A lot of the fans I talked to had never been to a hockey game prior to the Preds coming to town in 1998, and many said they were simply curious to see their city's first major pro team in the beginning.
They've come a long way since that point — so much so that I'd argue the general level of fan knowledge at the Sommet Center during my time there was perfectly normal. (That said, during the Saturday game against the Red Wings, there was a USA Hockey official handing out Hockey 101 pamphlets with basic hockey terms and rules. I didn't get the sense the cheat sheets were needed by most, but they were there.)
Our host for the game against the Coyotes was Mark (who has started blogging recently at The View From 111), a 50-something professional who has four season's tickets right behind one of the nets. He's been a Preds season ticket holder for seven seasons now, but said that he was hooked on hockey much earlier than that, having gone to Nashville Dixie Flyers games back in the late '60s when the old EHL was still in town. Professional hockey doesn't have much in the way of roots in the city, but the Dixie Flyers' 10-year stint came with a couple interesting characters, including former coach John McLellan, who moved onto coach the Maple Leafs before dying tragically at age 51 in 1979.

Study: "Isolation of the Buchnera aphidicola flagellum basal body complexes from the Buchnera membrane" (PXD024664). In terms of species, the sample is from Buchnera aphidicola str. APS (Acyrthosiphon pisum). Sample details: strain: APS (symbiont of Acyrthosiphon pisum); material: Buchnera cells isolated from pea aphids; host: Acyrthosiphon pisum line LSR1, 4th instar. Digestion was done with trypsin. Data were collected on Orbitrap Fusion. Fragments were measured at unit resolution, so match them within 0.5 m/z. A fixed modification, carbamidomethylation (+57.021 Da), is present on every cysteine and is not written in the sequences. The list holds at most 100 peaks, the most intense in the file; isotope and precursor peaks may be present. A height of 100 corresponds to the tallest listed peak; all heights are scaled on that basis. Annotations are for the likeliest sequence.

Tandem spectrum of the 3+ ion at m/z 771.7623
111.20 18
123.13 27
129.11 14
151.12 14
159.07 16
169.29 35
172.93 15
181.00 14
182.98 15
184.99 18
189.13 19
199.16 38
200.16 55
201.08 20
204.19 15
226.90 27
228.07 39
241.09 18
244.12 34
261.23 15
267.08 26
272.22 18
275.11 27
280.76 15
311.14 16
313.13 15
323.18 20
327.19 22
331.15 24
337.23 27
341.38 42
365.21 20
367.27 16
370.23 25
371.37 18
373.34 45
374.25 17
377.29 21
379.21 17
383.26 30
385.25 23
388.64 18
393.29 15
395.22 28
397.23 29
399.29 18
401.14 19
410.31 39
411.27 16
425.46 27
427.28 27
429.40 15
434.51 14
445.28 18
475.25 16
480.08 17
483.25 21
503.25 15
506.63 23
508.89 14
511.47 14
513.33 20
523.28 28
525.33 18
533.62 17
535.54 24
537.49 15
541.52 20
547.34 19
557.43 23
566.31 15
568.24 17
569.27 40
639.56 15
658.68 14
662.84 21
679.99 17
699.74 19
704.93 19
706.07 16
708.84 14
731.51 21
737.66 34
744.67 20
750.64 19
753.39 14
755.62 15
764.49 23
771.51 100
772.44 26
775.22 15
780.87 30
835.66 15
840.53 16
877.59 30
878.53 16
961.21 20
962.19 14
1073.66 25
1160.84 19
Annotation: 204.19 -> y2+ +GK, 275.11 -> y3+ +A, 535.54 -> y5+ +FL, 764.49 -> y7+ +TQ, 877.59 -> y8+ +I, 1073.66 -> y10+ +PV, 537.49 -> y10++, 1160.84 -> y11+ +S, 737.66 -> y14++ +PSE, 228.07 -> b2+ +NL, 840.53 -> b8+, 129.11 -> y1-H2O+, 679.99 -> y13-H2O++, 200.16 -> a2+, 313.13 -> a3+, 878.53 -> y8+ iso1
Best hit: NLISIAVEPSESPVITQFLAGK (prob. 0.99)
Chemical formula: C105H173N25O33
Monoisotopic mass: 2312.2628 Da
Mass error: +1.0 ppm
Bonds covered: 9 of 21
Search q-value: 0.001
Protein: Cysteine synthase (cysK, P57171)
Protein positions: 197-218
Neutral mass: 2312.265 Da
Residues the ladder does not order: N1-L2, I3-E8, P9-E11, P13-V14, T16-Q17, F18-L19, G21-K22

Mark is about as big a hockey fan as you'll find in Nashville, and he's a local (as opposed to all of the Michigan transplants — like well-known blogger Dirk Hoag — who root for the team). Mark knows absolutely everything about the Preds, goes to every game and even travels with the team sometimes with a small group of Pred-heads. They've made two Canadian road trips to this point — one to the East and one to the West — and know everyone from broadcaster Terry Crisp (who Mark introduced me and my pal Alasdair to prior to the game) to the coaches and even director of hockey ops Mike Santos.